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Valley air cleaner this winter due to wood-burning bans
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The San Joaquin Valley Air Pollution Control District is reporting another successful season of reducing particulate matter in the Valley’s air through the Check Before You Burn campaign.
According to the air district, there were fewer no burn days in 2009-10 than the previous season and there was a marked improvement in the Valley’s air quality.
The air district recorded a 57 percent decrease Valley-wide in the number of unhealthy days based on the Air Quality Index, compared to the season before. There was also a 41 percent decline over last season in the number of days that exceeded the federal health standard for fine-particulate pollution during the wood-burning season.
“Once again Valley residents have shown great willingness to take part in efforts to protect public health and improve quality of life in our communities,” said Seyed Sadredin, the district’s executive director and air pollution control officer.
The Check Before You Burn program implements restrictions on the use of residential wood-burning stoves and fireplaces when the Valley air quality has deteriorated to a level where the fine-particulate matter is above 30 micrograms per cubic meter. Fine-particulate matter, known as PM 2.5, has been linked to chronic lung disease, respiratory illnesses, heart attacks and premature death.
From November through February, wood-burning forecasts are issued for each of the eight counties in the district on a daily basis that determine whether wood-burning devices can be used that day or not. Those found in violation of the ban are issued tickets. Exemptions are given for those who rely on wood-burning stoves or fireplaces as their primary heat source. For Stanislaus County in the 2009-10 season, there were 25 days that had wood-burning prohibitions and 69 notice of violations were handed out. In the 2008-09 season, the district declared 34 wood-burning bans and issued 68 violations.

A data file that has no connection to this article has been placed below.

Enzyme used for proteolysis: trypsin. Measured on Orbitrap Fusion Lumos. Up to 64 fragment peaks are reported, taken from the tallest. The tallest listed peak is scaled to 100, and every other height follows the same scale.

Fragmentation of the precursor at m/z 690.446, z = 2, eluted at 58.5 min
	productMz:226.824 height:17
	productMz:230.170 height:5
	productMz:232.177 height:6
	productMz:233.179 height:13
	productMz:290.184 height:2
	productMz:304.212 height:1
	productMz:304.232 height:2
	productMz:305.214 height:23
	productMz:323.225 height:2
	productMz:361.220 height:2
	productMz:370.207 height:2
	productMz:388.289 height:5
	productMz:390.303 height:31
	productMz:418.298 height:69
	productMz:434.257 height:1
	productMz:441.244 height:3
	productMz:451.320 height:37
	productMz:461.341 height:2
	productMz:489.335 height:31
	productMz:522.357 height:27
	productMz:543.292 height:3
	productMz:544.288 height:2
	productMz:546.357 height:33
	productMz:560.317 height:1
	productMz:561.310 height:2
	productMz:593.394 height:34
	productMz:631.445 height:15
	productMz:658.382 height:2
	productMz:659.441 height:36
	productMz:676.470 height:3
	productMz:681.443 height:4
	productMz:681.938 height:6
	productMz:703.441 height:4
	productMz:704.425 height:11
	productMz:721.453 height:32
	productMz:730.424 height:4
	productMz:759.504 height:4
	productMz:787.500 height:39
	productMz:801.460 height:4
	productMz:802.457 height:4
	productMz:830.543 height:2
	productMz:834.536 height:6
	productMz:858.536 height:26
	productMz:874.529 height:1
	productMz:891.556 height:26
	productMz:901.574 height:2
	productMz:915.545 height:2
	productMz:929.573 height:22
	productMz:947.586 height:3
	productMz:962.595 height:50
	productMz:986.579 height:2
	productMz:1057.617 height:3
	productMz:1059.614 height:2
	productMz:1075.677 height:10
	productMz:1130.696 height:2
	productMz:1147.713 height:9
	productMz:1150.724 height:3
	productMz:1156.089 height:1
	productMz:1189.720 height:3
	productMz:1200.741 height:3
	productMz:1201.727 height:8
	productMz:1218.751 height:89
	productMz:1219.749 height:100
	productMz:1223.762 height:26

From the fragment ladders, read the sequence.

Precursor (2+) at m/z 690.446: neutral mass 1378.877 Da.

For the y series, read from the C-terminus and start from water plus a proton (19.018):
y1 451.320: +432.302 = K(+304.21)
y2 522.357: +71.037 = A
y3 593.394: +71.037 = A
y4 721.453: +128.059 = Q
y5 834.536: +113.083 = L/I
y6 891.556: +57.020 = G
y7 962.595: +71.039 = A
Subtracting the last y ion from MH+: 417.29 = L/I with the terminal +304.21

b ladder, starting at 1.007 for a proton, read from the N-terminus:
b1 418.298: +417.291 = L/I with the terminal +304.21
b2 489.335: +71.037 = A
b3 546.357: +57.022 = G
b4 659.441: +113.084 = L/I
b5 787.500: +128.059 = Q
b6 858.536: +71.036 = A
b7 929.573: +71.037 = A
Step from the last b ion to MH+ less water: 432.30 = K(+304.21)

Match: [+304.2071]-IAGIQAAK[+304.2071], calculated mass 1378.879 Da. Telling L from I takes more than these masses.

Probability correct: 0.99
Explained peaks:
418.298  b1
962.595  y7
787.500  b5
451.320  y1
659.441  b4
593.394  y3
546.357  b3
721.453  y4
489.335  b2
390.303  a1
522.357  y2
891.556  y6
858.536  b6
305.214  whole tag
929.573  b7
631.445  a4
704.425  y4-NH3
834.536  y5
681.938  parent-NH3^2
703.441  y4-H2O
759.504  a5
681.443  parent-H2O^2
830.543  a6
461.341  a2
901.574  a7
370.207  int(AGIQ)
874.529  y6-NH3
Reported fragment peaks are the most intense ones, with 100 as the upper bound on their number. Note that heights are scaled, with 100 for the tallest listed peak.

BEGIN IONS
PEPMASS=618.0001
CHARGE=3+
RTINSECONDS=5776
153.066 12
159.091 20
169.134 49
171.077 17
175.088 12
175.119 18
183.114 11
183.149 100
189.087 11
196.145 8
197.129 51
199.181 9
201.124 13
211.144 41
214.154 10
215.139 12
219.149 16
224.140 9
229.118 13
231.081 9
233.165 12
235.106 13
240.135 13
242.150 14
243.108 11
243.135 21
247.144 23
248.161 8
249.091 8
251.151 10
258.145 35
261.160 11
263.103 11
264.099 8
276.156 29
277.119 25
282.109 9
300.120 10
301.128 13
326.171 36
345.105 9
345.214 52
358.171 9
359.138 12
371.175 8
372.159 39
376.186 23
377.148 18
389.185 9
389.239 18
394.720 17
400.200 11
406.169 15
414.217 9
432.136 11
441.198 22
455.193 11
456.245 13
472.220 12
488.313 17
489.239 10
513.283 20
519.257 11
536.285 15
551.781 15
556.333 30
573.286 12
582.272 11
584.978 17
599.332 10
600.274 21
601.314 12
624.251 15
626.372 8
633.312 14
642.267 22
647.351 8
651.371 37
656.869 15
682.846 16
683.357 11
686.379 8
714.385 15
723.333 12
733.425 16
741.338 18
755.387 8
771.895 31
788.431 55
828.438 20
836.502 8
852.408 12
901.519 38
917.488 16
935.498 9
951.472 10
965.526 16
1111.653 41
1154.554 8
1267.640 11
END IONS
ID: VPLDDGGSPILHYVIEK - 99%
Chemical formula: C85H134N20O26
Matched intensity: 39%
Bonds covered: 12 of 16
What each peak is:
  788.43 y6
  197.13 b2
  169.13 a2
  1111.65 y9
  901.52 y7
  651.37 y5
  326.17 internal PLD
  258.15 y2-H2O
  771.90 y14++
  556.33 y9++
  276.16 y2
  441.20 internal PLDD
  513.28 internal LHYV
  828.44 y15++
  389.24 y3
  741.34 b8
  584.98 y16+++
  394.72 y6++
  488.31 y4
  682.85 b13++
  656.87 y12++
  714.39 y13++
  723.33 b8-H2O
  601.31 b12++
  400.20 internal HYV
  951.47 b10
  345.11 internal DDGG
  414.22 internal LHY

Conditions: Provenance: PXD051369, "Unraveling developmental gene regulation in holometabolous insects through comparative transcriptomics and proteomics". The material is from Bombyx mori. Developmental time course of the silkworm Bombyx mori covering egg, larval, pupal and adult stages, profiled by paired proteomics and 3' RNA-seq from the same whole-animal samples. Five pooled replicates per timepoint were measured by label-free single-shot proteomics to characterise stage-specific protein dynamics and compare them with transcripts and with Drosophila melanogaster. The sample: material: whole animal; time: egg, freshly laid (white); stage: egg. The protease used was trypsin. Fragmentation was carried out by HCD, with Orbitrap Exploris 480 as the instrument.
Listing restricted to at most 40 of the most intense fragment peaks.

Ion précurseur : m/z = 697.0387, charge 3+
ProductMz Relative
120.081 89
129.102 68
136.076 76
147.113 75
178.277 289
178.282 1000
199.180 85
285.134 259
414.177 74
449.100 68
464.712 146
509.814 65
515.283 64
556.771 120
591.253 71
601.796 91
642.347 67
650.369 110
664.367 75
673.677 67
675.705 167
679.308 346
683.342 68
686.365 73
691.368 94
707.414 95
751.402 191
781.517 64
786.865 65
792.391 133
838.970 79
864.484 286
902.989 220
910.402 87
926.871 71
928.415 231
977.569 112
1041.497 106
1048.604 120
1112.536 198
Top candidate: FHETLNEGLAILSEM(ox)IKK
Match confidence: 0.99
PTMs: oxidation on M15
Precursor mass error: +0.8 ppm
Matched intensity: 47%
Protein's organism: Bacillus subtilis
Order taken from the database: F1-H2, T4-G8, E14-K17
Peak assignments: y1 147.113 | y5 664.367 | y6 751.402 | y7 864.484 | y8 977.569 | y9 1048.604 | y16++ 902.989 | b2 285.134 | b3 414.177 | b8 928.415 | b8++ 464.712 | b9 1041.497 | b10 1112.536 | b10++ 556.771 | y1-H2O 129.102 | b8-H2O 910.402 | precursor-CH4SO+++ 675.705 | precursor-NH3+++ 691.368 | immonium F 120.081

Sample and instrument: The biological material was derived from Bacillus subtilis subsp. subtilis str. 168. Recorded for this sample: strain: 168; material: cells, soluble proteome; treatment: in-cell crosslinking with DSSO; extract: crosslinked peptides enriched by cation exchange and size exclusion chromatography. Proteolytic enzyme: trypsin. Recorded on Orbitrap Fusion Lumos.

“More people are doing their part and understanding that burning wood creates pollution for our area,” said Anthony Presto, a spokesperson for the district.
According to the air district, residential wood-burning can put as much as 17 tons per day of particulate matter into the air basin and is the largest source of particulate pollution during the winter months.
The successes recorded by the district for the 2009-10 season come on the heals of major improvements seen in the prior season, when the Valley experienced one of he cleanest winters on record.
“This is a great example of how we can achieve major reductions in air pollution without having to resort to cost prohibitive regulations on businesses,” Sadredin said. “We continue to see major improvements in the Valley’s air quality due to this measure.”
A comprehensive assessment of the Check Before You Burn is being conducted by the air district and a detailed report is expected to be released in April.
To contact Sabra Stafford, e-mail or call 634-9141 ext. 2002.